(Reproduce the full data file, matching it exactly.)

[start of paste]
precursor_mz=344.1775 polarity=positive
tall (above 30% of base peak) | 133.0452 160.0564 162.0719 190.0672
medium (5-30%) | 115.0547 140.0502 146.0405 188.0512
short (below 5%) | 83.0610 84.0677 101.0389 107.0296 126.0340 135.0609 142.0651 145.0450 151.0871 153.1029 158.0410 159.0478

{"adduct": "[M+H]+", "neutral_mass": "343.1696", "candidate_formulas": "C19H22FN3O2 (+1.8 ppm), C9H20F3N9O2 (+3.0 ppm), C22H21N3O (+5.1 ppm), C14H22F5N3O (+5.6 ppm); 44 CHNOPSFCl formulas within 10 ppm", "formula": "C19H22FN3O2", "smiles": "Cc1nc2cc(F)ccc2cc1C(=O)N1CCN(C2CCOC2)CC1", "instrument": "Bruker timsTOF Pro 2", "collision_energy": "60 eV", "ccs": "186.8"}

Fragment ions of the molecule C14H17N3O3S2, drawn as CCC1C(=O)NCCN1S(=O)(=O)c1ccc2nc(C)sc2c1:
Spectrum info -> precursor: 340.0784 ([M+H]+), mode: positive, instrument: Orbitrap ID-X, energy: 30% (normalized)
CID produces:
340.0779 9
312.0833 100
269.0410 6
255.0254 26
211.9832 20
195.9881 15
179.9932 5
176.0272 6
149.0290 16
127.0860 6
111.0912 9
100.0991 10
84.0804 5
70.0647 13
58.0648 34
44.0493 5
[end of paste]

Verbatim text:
precursor_mz=344.1775 polarity=positive
tall (above 30% of base peak) | 133.0452 160.0564 162.0719 190.0672
medium (5-30%) | 115.0547 140.0502 146.0405 188.0512
short (below 5%) | 83.0610 84.0677 101.0389 107.0296 126.0340 135.0609 142.0651 145.0450 151.0871 153.1029 158.0410 159.0478

{"adduct": "[M+H]+", "neutral_mass": "343.1696", "candidate_formulas": "C19H22FN3O2 (+1.8 ppm), C9H20F3N9O2 (+3.0 ppm), C22H21N3O (+5.1 ppm), C14H22F5N3O (+5.6 ppm); 44 CHNOPSFCl formulas within 10 ppm", "formula": "C19H22FN3O2", "smiles": "Cc1nc2cc(F)ccc2cc1C(=O)N1CCN(C2CCOC2)CC1", "instrument": "Bruker timsTOF Pro 2", "collision_energy": "60 eV", "ccs": "186.8"}

Fragment ions of the molecule C14H17N3O3S2, drawn as CCC1C(=O)NCCN1S(=O)(=O)c1ccc2nc(C)sc2c1:
Spectrum info -> precursor: 340.0784 ([M+H]+), mode: positive, instrument: Orbitrap ID-X, energy: 30% (normalized)
CID produces:
340.0779 9
312.0833 100
269.0410 6
255.0254 26
211.9832 20
195.9881 15
179.9932 5
176.0272 6
149.0290 16
127.0860 6
111.0912 9
100.0991 10
84.0804 5
70.0647 13
58.0648 34
44.0493 5